I meant to write about this yesterday but got sidetracked by soap boxes and sticky notes and the like.
This came yesterday in the post:
One of Giffords magical mailouts about this years show. They are always gorgeous intriguing gifts in their own right which are opened and stroked by the kids and I and ritually oohed over. My favourite was the year it was a packet of pansy seeds, but I love them all.
Giffords Circus. If you’ve got a sad picture in your head of miserable animals and terrifying gangs of Technicolor clowns cast it away and think again. Giffords literally is a piece of dreaming magic, brought to life and wheeled around the Cotswold yearly in tents.
I’ve always daydreamed about the circus – any books I got my paws on as a child were read and reread until truly battered but my one circus trip as a child courtesy of my Dad’s work was a shattering disappointment. One where I had to hold back my tears as my lovely parents had scrimped to afford the tickets so I had to nod and clap and laugh as though my beautiful spun circus sugar dreams weren’t crushed underfoot by the enormous soulless tent and the miserable shabby animals and the bad-tempered, distant clowns.
When I started at the bookshop Nell Stroud had just published Josser which I read a proof of and then recommended and hand sold as though my life depended on it. I flirted aloud with the idea of taking up bareback riding in a dress fashioned from rose petals, maybe a shirehorse could take my weight and my friends alternately teased and collected pictures of ladies on trapezes for me.
In 2001, I
bullied persuaded Steve and everyone at work to buy tickets for a jolly to Cheltenham to see Giffords. I was pregnant, excited but prepared to be disappointed. We left after the show, running across the fields for the bus home with me in a daze. “Are you okay?” Steve asked, relatively anxiously as silence isn’t a natural state for me. At which I burst into tears. Looking back I like to blame the hormones but I was just so excited and moved. It felt as though my circus dreams had been scooped gently from my head, mixed around with star-dust and whimsy then paraded in a whirl around me in a tiny, vividly embroidered and decorated tent. Horses, clowns, acrobats, a pair of lavishly costumed lions tap dancing to Putting on the Ritz had woven a spell of belief, beauty and wonder around me and I was earth shatteringly grateful.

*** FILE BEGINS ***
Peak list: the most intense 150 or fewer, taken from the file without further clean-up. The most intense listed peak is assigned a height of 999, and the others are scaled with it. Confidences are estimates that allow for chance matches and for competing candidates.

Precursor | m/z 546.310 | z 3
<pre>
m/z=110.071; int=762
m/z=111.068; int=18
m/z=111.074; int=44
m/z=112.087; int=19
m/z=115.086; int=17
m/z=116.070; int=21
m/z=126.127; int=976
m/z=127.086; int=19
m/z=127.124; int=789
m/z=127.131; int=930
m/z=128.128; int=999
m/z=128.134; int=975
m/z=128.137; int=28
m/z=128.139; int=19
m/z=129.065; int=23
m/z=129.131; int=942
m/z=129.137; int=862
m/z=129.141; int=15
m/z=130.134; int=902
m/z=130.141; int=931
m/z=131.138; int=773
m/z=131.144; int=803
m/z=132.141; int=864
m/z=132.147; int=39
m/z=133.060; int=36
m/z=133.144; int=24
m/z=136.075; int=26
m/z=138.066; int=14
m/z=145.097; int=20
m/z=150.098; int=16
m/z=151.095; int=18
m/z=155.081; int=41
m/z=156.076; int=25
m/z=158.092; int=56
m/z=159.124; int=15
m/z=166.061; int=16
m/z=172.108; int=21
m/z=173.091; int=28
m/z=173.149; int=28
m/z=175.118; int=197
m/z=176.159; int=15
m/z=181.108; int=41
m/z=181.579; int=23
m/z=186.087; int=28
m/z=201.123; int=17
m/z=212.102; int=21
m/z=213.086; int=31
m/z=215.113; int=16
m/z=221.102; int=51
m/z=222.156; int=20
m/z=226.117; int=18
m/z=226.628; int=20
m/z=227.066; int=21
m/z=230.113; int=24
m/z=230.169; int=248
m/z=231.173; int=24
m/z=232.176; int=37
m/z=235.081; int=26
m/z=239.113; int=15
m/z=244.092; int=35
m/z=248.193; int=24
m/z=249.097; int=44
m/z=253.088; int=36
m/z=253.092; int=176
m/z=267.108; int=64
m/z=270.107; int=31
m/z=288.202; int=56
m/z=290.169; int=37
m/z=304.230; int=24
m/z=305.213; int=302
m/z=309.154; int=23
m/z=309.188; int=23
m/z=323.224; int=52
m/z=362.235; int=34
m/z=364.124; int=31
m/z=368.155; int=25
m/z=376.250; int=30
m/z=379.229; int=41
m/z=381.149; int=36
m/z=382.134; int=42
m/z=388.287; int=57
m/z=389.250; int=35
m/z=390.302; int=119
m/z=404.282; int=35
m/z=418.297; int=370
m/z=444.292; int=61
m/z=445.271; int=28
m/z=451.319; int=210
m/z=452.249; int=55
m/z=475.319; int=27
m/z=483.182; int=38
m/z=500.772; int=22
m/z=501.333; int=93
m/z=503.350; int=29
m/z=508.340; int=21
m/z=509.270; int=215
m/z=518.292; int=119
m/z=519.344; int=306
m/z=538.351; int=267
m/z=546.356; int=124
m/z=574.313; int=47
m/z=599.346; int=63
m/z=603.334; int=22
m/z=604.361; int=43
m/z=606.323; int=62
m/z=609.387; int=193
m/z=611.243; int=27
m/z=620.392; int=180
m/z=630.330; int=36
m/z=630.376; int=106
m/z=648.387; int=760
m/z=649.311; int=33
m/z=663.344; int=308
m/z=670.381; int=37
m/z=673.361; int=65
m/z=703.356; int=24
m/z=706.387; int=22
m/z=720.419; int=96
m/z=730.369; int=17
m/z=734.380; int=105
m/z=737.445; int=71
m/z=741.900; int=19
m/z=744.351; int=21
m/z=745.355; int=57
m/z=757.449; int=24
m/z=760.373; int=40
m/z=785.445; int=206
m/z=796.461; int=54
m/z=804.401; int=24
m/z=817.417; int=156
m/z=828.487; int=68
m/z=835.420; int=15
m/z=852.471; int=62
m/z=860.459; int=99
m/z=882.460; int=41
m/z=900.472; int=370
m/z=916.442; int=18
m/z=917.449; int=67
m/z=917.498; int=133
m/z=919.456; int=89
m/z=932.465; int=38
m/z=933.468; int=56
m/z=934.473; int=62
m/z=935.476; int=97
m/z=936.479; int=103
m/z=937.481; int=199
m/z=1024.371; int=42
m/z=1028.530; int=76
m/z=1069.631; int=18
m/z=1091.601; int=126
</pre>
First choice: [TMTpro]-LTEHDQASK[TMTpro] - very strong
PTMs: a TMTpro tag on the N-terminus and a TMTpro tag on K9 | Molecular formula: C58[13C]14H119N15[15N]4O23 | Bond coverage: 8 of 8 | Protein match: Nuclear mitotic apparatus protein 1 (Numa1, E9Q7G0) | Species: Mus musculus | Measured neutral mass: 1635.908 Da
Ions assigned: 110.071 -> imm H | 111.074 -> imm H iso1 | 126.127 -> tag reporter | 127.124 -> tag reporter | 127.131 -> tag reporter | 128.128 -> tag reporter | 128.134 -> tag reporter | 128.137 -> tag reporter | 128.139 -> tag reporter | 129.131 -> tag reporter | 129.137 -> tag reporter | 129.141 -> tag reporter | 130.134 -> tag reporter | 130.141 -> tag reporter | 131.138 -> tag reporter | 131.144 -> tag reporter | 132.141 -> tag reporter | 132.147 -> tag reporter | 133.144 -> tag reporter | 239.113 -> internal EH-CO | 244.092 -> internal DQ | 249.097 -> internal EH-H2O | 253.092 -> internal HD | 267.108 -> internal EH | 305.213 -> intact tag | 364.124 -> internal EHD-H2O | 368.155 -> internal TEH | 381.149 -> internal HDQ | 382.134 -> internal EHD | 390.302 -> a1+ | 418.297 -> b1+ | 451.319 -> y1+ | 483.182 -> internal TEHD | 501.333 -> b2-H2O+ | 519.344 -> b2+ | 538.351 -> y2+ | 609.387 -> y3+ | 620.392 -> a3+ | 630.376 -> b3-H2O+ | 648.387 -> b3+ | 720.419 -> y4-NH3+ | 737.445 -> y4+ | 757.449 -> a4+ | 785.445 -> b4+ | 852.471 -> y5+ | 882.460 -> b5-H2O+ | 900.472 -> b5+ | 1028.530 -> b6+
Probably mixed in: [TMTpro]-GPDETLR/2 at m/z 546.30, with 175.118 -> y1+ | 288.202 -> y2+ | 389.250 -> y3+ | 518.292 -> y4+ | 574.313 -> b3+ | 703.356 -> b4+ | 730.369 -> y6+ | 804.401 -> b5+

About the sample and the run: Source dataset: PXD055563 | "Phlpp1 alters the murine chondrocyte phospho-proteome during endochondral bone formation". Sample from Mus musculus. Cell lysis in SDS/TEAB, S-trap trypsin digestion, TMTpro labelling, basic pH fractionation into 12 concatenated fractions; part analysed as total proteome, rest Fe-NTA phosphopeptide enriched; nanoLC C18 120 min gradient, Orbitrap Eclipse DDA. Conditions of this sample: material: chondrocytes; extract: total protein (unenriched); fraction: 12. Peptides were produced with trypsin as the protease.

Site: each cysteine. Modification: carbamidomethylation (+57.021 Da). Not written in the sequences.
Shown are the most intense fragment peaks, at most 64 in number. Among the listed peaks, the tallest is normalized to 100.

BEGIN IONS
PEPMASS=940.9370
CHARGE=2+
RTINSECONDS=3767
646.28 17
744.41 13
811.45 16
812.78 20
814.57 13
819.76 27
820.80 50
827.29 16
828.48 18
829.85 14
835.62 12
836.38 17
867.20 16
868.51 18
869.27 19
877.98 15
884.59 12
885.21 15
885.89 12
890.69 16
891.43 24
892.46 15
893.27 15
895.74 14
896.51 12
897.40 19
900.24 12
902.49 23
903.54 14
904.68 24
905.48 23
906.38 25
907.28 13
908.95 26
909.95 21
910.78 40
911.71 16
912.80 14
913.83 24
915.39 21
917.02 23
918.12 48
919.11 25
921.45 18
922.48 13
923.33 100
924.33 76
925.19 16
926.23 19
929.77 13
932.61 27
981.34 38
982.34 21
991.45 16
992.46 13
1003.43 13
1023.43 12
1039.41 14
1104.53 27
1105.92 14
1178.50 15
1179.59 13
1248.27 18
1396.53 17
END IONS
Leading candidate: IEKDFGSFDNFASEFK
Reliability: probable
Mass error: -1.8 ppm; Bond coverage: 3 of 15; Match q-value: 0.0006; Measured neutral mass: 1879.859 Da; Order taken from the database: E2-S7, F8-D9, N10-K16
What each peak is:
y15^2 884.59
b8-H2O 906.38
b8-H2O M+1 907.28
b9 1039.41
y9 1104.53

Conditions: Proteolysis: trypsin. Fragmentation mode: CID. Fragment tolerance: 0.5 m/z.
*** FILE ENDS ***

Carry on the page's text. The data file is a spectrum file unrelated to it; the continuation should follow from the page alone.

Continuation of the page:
We’ve tried not to miss a show since. Each time I’m sick to the stomach before each show in case the magic has gone but I’m never let down. One of the greatest pleasures of my parenting journey has been taking the kids and seeing their faces alight with joy at the spectacle of it. I’m torn between raving about it and spreading the word and not wanting it to get big and polished and priced completely beyond my reach. I think I have to trust it won’t.
If it’s near you or you ever get the chance – go. The tickets are not cheap but comparable to going to the theatre and that’s exactly what you’ve going to see, a fantastic, fabulous work of reality defying art that will satisfy all your senses and remind you about wonder.
I’d like to reassure you that no-one is paying me and I’m not linked to Gifford’s in any way. I bloody wish! In fact I always have an odd feeling sitting on the benches that the whole thing means SO much to me and they have no idea – why should they? I hope they know as performers how valued they are.
Hmm off to see if there’s anything hanging around I could sell before May… One of the kids maybe.